Other sensors, like those made by Nix, measure hydration levels during training. The stickers have a digital interface that, with the help of an algorithm, informs athletes when, what and how much to drink for optimal performance based on biomarkers in sweat. Instead of guessing their hydration needs, athletes would be told when to drink water, a sports drink or nothing at all to reduce risks of overhydration.

Athletes have been slow to adopt sensors en masse because of their bulkiness, so some researchers are working to shrink and embed them in fabric.

Yoel Fink’s ‘fabric computer’ starts as a 10-inch rod made of glass or plastic, filled with microscopic computer chips, microphones and batteries. The rod is then heated in a specialized furnace and stretched to make a fiber slightly thicker than a strand of hair.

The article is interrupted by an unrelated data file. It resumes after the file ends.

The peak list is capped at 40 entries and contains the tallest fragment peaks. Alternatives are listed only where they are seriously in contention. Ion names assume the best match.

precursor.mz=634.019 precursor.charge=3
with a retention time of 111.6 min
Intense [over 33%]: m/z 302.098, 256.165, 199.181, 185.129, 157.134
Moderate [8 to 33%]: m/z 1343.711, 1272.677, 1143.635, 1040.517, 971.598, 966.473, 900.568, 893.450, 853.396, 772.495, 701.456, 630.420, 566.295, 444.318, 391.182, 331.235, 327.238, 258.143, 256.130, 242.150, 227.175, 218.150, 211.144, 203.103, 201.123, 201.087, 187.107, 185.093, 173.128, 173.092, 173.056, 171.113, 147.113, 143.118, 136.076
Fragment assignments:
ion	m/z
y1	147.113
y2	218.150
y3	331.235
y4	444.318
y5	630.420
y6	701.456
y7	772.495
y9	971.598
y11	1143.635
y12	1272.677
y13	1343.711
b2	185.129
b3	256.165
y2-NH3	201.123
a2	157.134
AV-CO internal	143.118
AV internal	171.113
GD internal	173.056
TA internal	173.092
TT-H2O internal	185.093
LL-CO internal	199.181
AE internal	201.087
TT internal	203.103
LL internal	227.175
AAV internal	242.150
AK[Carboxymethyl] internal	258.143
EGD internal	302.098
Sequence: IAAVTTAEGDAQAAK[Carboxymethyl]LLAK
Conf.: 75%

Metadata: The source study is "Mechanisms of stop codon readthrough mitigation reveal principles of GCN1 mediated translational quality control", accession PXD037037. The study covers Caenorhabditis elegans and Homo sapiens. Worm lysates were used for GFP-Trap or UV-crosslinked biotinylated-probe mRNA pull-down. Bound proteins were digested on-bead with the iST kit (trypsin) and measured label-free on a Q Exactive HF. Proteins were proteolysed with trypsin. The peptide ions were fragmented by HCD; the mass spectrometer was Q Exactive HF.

“Fabrics are the new AI frontier,” says Yoel Fink, former director of MIT’s Research Lab of Electronics and founder of Advanced Functional Fabrics of America, who has designed a “fabric computer.”

It starts as a 10-inch rod made of glass or plastic, filled with microscopic computer chips, microphones and batteries. The rod is then heated in a specialized furnace and stretched to make a fiber slightly thicker than a strand of hair. Today, the technology is confined to the lab, but eventually Dr. Fink hopes to make the fibers even smaller and to produce them in mass quantities. Woven together, the fibers would create clothing capable of storing energy, sensing temperature and measuring sweat salinity and heart rate. AI would then assess this data, giving athletes detailed information about how their activity affects their bodies.